Crime and violence have steadily increased in Mexico over the past three years, and the bloodshed over the past decade has come despite, and often because of, the Mexican military's and federal police's presence in the streets.
Speaking before the Senate Intelligence Committee on Feb. 23, Army Gen. Robert Ashley, the head of the Defense Intelligence Agency, described a key trend that has contributed to the violence.
Asked what threats U.S. officials saw in Mexico and how the situation there had changed over the past decade, Ashley told the committee what has “transpired over the last couple of years is you had five principal cartels; we alluded to the number of captures that had taken place, over 100. Those five cartels have kind of devolved into 20, and part of that outgrowth, you've seen an increase in the level of violence.”
The dynamic Ashley described — the removal of criminal leaders leading to fragmentation of their groups and further violence — has been recognized as a failing of the “kingpin strategy” pursued, with strong U.S. backing, by Mexican President Enrique Peña Nieto and his predecessor, Felipe Calderon, who deployed troops to confront domestic insecurity in 2007.
'What's happening, it's like ants'
The kingpin strategy targets high-profile criminal leaders, with the idea that their capture or death will weaken their organization.
Ashley noted that under Peña Nieto, Mexico has brought down more than 100 high-profile cartel figures — among them Sinaloa cartel chief Joaquin “El Chapo” Guzman (twice), Knights Templar founder Servando “La Tuta” Gomez (captured because his girlfriend brought him a cake), and Hector Beltran Leyva and Alfredo Beltran Guzman, both of whom lead of the Beltran Leyva Organization, an erstwhile Sinaloa cartel ally.
But the hoped-for security gains haven't materialized.
“What actually happens is that if you take out the head of organization and it creates power vacuums and leads to … both internal schisms and encroachment … and creation of new spaces for other actors that can come, until we see a multiplication effect, or a proliferation, of smaller, regional groups,” David Shirk, a professor at the University of San Diego and director of the school's Justice in Mexico program, told Business Insider in late 2016.
After a decade of Mexico's drug war, several large cartels are thought to still be operating in Mexico, though two — the Sinaloa cartel and the Jalisco New Generation cartel— are believed to be the most powerful. But smaller groups, often splinters of larger cartels, have proliferated. (Sinaloa cartel infighting caused violence to spike in northwest Mexico in 2016 and early 2017.)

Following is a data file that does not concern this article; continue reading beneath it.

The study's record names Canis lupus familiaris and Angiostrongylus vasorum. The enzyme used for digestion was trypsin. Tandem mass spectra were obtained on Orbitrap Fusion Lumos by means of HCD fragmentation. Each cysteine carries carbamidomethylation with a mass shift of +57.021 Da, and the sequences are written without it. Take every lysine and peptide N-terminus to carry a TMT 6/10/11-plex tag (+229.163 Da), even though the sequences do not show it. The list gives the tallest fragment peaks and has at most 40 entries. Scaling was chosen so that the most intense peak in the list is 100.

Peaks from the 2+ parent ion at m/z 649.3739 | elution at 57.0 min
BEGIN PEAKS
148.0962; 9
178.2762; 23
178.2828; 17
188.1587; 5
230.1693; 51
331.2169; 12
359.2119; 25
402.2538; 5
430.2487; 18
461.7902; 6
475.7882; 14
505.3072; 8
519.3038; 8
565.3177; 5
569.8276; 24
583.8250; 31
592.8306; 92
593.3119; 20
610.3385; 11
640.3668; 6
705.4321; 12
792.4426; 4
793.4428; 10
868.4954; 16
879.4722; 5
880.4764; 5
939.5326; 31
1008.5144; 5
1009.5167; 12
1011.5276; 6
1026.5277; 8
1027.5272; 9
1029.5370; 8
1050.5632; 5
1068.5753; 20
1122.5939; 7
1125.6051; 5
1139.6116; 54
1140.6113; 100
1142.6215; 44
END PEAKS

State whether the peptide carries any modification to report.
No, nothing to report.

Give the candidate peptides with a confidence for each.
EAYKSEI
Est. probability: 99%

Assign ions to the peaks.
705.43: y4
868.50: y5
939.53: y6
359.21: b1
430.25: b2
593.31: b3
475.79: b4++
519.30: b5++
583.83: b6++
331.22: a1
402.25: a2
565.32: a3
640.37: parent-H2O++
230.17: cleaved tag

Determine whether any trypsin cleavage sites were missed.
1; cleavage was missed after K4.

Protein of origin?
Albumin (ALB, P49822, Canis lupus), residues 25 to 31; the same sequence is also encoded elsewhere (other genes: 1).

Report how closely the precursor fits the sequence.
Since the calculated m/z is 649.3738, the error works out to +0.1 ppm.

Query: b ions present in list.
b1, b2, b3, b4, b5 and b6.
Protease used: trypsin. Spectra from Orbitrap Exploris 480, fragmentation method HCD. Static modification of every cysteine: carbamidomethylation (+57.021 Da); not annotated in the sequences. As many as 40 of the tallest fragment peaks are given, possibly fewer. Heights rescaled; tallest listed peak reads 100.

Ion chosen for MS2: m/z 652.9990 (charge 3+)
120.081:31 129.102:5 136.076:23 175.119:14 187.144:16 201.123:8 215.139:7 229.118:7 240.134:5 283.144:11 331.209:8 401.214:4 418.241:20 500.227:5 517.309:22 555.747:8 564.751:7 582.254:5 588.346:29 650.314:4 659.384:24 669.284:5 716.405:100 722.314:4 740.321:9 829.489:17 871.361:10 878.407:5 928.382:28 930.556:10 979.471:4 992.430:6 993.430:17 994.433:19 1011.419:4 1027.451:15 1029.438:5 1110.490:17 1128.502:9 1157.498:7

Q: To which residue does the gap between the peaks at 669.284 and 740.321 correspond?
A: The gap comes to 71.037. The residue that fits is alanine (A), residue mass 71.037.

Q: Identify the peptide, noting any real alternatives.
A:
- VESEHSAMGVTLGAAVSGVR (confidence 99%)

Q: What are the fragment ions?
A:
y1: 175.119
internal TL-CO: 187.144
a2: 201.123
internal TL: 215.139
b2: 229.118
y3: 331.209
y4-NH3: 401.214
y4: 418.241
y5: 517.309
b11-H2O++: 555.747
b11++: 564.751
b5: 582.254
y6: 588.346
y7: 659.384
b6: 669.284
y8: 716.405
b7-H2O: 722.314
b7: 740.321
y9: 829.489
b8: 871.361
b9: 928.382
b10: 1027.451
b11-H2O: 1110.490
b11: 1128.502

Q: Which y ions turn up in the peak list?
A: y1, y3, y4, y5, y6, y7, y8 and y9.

Information obtained from the Mexican attorney general in 2017 by journalist Nancy Flores indicated there were nine large cartels with 36 smaller related groups present in Mexico — fewer than the 88 total groups the attorney general's office identified in 2014, and even fewer than the 200 drug-trafficking cells identified by Mexican political scientist and crime analyst Eduardo Guerrero-Gutierrez. Such groups are fluid and hard to define, making an exact number hard to determine.
Smaller groups are also less capable of transnational drug trafficking and rely on local-level crimes, like kidnapping and extortion, which drives up crime levels and increases insecurity.
This dynamic can be seen throughout Mexico, especially in places like Tamaulipas, where factions of the Gulf cartel are competing for control of drug trafficking and other criminal rackets, and in Guerrero, a hotbed for heroin production that is home to a plethora of local and regional criminal groups and larger groups like the Sinaloa cartel that are involved in the cultivation and transportation of drugs as well as local criminal enterprises.
“What's happening, it's like ants,” a Tamaulipas state police officer told Vice of the kingpin strategy's effects in late 2016. Taking out the “queen ant” without following up, he said, means they can regroup and return — or others take the queen's place.
Security agents stand guard outside the apartment building where Damaso Lopez, nicknamed “El Licenciado,” was captured in the Anzures neighborhood of Mexico City, Tuesday, May 2, 2017. Mexican prosecutors said they captured Lopez, one of the Sinaloa cartel leaders who launched a struggle for control of the gang following the re-arrest of Joaquin “El Chapo” Guzman. Lopez was long considered Guzman's right-hand man and helped him escape from a Mexican prison in 2001.Associated Press photo
'To recover peace and calm'
But the fragmentation and proliferation of criminal groups aren't the only trends contributing to insecurity in Mexico.
A lack of economic opportunity for marginalized communities creates amenable operating conditions for criminal groups, which also thrive on high profit margins created by drug prohibition. Corruption, particularly of local government officials and police forces, is rampant, inhibiting efforts to crack down on criminal groups and undermining the rule of law.
Deep-seated impunity allows many crimes to go unpunished. According to the 2016 Global Impunity Index, only seven of every 100 crimes in Mexico are reported, and just 4.46% of reported crimes actually result in convictions. All told, “less than 1% of crimes in Mexico are punished,” the Center for Impunity and Justice Studies, which calculated the index, estimated.
Despite its failings, the Mexican government has not scrapped the militarized approach to fighting crime. A controversial law formalizing the military's role in domestic law enforcement was signed late last year, though it is being evaluated by the supreme court.
And at the end of January, days after final crime data showed just how violent 2017 had been, Mexico's national security commissioner said more soldiers would be deployed to crime hotspots — “to recover peace and calm for all Mexicans.”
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